“The earliest battles were internecine and costly, piles of dead crowding battle-lines that barely moved.”
Note: Internecine comes from internecinus, the Latin word meaning ‘very deadly, murderous, destructive’, a definition that is still common. [EtymOnline.com]
Modern usage, however, often connotes internal conflict, as in, “Internecine power struggles within the regime led to its eventual downfall.”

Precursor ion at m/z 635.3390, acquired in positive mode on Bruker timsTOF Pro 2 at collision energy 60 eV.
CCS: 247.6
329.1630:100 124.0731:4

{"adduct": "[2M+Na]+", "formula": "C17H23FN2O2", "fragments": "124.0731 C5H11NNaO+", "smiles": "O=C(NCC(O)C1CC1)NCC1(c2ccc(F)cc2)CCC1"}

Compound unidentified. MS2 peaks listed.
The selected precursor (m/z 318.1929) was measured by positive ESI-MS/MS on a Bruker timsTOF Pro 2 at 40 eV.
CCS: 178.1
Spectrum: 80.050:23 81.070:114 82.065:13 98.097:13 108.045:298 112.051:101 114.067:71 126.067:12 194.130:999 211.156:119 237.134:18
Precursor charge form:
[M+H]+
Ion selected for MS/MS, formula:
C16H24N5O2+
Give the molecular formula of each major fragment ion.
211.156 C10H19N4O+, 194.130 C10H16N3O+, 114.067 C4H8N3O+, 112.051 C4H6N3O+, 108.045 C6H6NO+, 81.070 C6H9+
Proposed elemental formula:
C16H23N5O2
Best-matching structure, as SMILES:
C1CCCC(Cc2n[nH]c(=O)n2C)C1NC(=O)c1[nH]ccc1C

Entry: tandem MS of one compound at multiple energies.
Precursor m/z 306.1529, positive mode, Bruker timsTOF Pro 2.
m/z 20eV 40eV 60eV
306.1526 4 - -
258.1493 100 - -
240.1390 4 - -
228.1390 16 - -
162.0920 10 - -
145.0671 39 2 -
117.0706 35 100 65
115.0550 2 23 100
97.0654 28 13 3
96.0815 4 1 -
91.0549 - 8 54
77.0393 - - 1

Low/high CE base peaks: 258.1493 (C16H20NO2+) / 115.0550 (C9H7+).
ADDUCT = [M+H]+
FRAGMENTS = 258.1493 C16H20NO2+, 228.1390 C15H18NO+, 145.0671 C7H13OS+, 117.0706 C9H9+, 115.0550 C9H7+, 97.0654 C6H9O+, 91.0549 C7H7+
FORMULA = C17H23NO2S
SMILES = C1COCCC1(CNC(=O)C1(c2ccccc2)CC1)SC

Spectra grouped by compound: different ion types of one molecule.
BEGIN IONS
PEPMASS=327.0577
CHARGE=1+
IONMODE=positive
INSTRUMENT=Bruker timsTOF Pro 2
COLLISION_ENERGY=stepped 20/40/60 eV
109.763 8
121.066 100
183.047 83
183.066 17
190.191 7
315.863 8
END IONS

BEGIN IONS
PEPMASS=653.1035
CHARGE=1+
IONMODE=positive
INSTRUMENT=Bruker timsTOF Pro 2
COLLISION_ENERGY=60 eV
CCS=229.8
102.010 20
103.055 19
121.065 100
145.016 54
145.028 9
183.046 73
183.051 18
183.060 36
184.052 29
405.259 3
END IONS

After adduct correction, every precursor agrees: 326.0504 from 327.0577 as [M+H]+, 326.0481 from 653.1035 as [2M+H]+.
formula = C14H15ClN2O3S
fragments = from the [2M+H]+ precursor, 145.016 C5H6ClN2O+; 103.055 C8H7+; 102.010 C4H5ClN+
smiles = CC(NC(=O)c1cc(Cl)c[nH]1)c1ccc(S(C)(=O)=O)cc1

Taking these variations into account, it’s best for the internal conflict to be a little… murderous.
“The internecine sibling rivalry took an unexpected turn during a church outing to the axe-throwing venue.”